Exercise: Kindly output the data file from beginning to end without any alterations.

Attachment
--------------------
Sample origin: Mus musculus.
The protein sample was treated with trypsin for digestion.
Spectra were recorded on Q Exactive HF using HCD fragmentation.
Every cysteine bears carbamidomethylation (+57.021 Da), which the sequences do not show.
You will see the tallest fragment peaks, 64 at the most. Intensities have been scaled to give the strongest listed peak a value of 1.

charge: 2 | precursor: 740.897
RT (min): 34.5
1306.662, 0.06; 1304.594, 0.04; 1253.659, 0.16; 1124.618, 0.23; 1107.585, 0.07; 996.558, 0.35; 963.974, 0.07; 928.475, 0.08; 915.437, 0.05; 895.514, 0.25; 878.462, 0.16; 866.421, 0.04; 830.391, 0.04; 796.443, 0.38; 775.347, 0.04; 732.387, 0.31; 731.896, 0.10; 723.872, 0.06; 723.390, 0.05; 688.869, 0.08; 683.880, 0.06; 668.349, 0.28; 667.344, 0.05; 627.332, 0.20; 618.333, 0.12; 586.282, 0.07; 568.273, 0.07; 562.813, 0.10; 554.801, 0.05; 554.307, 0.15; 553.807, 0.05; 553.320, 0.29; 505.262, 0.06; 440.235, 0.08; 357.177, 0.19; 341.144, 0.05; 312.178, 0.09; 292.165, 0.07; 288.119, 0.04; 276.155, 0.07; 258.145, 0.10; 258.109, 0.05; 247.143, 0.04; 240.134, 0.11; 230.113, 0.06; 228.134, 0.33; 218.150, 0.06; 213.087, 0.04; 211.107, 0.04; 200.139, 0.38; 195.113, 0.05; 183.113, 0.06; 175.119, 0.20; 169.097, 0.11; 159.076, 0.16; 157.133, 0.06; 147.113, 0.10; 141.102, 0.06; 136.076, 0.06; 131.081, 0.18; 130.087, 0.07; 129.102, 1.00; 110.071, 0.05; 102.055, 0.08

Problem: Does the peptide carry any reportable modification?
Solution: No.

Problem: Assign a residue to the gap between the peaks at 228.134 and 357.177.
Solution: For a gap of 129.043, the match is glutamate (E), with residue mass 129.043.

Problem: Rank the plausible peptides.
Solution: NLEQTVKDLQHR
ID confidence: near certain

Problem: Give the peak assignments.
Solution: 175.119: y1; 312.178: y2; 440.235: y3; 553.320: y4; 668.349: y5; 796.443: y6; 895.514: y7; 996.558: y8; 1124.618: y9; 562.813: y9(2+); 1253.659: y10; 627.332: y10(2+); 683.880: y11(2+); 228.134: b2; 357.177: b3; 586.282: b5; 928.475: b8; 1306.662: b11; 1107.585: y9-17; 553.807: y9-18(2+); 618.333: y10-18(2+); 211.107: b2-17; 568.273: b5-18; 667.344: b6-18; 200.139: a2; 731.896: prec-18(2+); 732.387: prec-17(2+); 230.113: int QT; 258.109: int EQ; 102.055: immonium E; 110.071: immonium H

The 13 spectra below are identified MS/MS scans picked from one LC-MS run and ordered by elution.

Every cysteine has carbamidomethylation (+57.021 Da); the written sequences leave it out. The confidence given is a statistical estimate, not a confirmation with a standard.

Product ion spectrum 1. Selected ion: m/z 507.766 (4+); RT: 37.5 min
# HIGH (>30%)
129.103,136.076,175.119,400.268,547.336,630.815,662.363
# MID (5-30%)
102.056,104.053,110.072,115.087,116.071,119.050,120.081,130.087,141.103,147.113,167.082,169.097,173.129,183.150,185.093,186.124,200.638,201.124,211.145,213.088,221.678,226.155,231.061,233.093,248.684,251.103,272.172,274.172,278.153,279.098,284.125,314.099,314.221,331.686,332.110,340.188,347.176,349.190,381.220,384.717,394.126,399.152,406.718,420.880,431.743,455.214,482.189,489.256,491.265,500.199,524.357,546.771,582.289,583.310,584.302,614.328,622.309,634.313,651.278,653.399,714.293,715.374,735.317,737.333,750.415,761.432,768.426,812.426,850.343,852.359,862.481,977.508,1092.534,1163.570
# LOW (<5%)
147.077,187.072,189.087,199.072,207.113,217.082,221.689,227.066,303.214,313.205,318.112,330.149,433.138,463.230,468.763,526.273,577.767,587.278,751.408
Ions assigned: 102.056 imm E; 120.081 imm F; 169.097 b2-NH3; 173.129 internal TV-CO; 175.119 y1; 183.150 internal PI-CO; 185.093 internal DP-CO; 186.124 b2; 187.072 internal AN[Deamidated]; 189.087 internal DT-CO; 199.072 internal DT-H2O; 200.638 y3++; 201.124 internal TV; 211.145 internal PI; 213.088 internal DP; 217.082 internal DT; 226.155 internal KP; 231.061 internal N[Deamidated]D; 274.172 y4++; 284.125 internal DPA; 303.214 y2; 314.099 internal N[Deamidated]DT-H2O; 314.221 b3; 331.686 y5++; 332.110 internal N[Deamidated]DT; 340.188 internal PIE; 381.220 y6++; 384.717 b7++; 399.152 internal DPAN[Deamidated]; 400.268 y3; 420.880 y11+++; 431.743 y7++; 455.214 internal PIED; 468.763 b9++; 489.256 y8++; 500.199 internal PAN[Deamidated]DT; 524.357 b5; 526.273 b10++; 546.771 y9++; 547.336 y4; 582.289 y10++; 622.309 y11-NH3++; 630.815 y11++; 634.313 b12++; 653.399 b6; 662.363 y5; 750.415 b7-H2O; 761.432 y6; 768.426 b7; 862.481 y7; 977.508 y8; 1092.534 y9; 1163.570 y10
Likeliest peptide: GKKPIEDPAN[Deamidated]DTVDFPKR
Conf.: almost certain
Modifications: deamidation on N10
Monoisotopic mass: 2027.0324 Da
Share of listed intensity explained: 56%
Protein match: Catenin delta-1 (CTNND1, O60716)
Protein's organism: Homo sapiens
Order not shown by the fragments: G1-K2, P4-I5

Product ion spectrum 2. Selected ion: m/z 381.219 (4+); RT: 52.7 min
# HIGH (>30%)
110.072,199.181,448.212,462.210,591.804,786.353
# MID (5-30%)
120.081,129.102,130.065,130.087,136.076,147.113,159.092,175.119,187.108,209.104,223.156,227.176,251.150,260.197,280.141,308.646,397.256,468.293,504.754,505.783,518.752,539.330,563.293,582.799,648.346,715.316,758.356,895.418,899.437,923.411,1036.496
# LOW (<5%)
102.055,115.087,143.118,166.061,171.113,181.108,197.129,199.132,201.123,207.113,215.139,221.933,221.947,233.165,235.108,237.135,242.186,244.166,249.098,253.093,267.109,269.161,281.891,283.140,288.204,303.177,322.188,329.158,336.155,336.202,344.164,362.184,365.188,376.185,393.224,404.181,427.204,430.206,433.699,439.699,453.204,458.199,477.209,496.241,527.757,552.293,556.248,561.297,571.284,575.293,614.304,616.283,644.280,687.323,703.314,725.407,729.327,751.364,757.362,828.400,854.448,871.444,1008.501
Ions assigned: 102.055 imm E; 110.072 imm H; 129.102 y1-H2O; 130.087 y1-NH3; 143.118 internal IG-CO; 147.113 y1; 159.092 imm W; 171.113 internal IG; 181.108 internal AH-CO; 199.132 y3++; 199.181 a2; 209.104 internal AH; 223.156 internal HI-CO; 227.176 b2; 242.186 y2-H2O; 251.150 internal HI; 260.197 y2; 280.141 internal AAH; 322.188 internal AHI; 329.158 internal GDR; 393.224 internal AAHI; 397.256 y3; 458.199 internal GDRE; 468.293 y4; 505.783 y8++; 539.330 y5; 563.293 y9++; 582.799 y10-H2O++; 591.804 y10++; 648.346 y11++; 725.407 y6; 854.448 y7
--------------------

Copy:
Sample origin: Mus musculus.
The protein sample was treated with trypsin for digestion.
Spectra were recorded on Q Exactive HF using HCD fragmentation.
Every cysteine bears carbamidomethylation (+57.021 Da), which the sequences do not show.
You will see the tallest fragment peaks, 64 at the most. Intensities have been scaled to give the strongest listed peak a value of 1.

charge: 2 | precursor: 740.897
RT (min): 34.5
1306.662, 0.06; 1304.594, 0.04; 1253.659, 0.16; 1124.618, 0.23; 1107.585, 0.07; 996.558, 0.35; 963.974, 0.07; 928.475, 0.08; 915.437, 0.05; 895.514, 0.25; 878.462, 0.16; 866.421, 0.04; 830.391, 0.04; 796.443, 0.38; 775.347, 0.04; 732.387, 0.31; 731.896, 0.10; 723.872, 0.06; 723.390, 0.05; 688.869, 0.08; 683.880, 0.06; 668.349, 0.28; 667.344, 0.05; 627.332, 0.20; 618.333, 0.12; 586.282, 0.07; 568.273, 0.07; 562.813, 0.10; 554.801, 0.05; 554.307, 0.15; 553.807, 0.05; 553.320, 0.29; 505.262, 0.06; 440.235, 0.08; 357.177, 0.19; 341.144, 0.05; 312.178, 0.09; 292.165, 0.07; 288.119, 0.04; 276.155, 0.07; 258.145, 0.10; 258.109, 0.05; 247.143, 0.04; 240.134, 0.11; 230.113, 0.06; 228.134, 0.33; 218.150, 0.06; 213.087, 0.04; 211.107, 0.04; 200.139, 0.38; 195.113, 0.05; 183.113, 0.06; 175.119, 0.20; 169.097, 0.11; 159.076, 0.16; 157.133, 0.06; 147.113, 0.10; 141.102, 0.06; 136.076, 0.06; 131.081, 0.18; 130.087, 0.07; 129.102, 1.00; 110.071, 0.05; 102.055, 0.08

Problem: Does the peptide carry any reportable modification?
Solution: No.

Problem: Assign a residue to the gap between the peaks at 228.134 and 357.177.
Solution: For a gap of 129.043, the match is glutamate (E), with residue mass 129.043.

Problem: Rank the plausible peptides.
Solution: NLEQTVKDLQHR
ID confidence: near certain

Problem: Give the peak assignments.
Solution: 175.119: y1; 312.178: y2; 440.235: y3; 553.320: y4; 668.349: y5; 796.443: y6; 895.514: y7; 996.558: y8; 1124.618: y9; 562.813: y9(2+); 1253.659: y10; 627.332: y10(2+); 683.880: y11(2+); 228.134: b2; 357.177: b3; 586.282: b5; 928.475: b8; 1306.662: b11; 1107.585: y9-17; 553.807: y9-18(2+); 618.333: y10-18(2+); 211.107: b2-17; 568.273: b5-18; 667.344: b6-18; 200.139: a2; 731.896: prec-18(2+); 732.387: prec-17(2+); 230.113: int QT; 258.109: int EQ; 102.055: immonium E; 110.071: immonium H

The 13 spectra below are identified MS/MS scans picked from one LC-MS run and ordered by elution.

Every cysteine has carbamidomethylation (+57.021 Da); the written sequences leave it out. The confidence given is a statistical estimate, not a confirmation with a standard.

Product ion spectrum 1. Selected ion: m/z 507.766 (4+); RT: 37.5 min
# HIGH (>30%)
129.103,136.076,175.119,400.268,547.336,630.815,662.363
# MID (5-30%)
102.056,104.053,110.072,115.087,116.071,119.050,120.081,130.087,141.103,147.113,167.082,169.097,173.129,183.150,185.093,186.124,200.638,201.124,211.145,213.088,221.678,226.155,231.061,233.093,248.684,251.103,272.172,274.172,278.153,279.098,284.125,314.099,314.221,331.686,332.110,340.188,347.176,349.190,381.220,384.717,394.126,399.152,406.718,420.880,431.743,455.214,482.189,489.256,491.265,500.199,524.357,546.771,582.289,583.310,584.302,614.328,622.309,634.313,651.278,653.399,714.293,715.374,735.317,737.333,750.415,761.432,768.426,812.426,850.343,852.359,862.481,977.508,1092.534,1163.570
# LOW (<5%)
147.077,187.072,189.087,199.072,207.113,217.082,221.689,227.066,303.214,313.205,318.112,330.149,433.138,463.230,468.763,526.273,577.767,587.278,751.408
Ions assigned: 102.056 imm E; 120.081 imm F; 169.097 b2-NH3; 173.129 internal TV-CO; 175.119 y1; 183.150 internal PI-CO; 185.093 internal DP-CO; 186.124 b2; 187.072 internal AN[Deamidated]; 189.087 internal DT-CO; 199.072 internal DT-H2O; 200.638 y3++; 201.124 internal TV; 211.145 internal PI; 213.088 internal DP; 217.082 internal DT; 226.155 internal KP; 231.061 internal N[Deamidated]D; 274.172 y4++; 284.125 internal DPA; 303.214 y2; 314.099 internal N[Deamidated]DT-H2O; 314.221 b3; 331.686 y5++; 332.110 internal N[Deamidated]DT; 340.188 internal PIE; 381.220 y6++; 384.717 b7++; 399.152 internal DPAN[Deamidated]; 400.268 y3; 420.880 y11+++; 431.743 y7++; 455.214 internal PIED; 468.763 b9++; 489.256 y8++; 500.199 internal PAN[Deamidated]DT; 524.357 b5; 526.273 b10++; 546.771 y9++; 547.336 y4; 582.289 y10++; 622.309 y11-NH3++; 630.815 y11++; 634.313 b12++; 653.399 b6; 662.363 y5; 750.415 b7-H2O; 761.432 y6; 768.426 b7; 862.481 y7; 977.508 y8; 1092.534 y9; 1163.570 y10
Likeliest peptide: GKKPIEDPAN[Deamidated]DTVDFPKR
Conf.: almost certain
Modifications: deamidation on N10
Monoisotopic mass: 2027.0324 Da
Share of listed intensity explained: 56%
Protein match: Catenin delta-1 (CTNND1, O60716)
Protein's organism: Homo sapiens
Order not shown by the fragments: G1-K2, P4-I5

Product ion spectrum 2. Selected ion: m/z 381.219 (4+); RT: 52.7 min
# HIGH (>30%)
110.072,199.181,448.212,462.210,591.804,786.353
# MID (5-30%)
120.081,129.102,130.065,130.087,136.076,147.113,159.092,175.119,187.108,209.104,223.156,227.176,251.150,260.197,280.141,308.646,397.256,468.293,504.754,505.783,518.752,539.330,563.293,582.799,648.346,715.316,758.356,895.418,899.437,923.411,1036.496
# LOW (<5%)
102.055,115.087,143.118,166.061,171.113,181.108,197.129,199.132,201.123,207.113,215.139,221.933,221.947,233.165,235.108,237.135,242.186,244.166,249.098,253.093,267.109,269.161,281.891,283.140,288.204,303.177,322.188,329.158,336.155,336.202,344.164,362.184,365.188,376.185,393.224,404.181,427.204,430.206,433.699,439.699,453.204,458.199,477.209,496.241,527.757,552.293,556.248,561.297,571.284,575.293,614.304,616.283,644.280,687.323,703.314,725.407,729.327,751.364,757.362,828.400,854.448,871.444,1008.501
Ions assigned: 102.055 imm E; 110.072 imm H; 129.102 y1-H2O; 130.087 y1-NH3; 143.118 internal IG-CO; 147.113 y1; 159.092 imm W; 171.113 internal IG; 181.108 internal AH-CO; 199.132 y3++; 199.181 a2; 209.104 internal AH; 223.156 internal HI-CO; 227.176 b2; 242.186 y2-H2O; 251.150 internal HI; 260.197 y2; 280.141 internal AAH; 322.188 internal AHI; 329.158 internal GDR; 393.224 internal AAHI; 397.256 y3; 458.199 internal GDRE; 468.293 y4; 505.783 y8++; 539.330 y5; 563.293 y9++; 582.799 y10-H2O++; 591.804 y10++; 648.346 y11++; 725.407 y6; 854.448 y7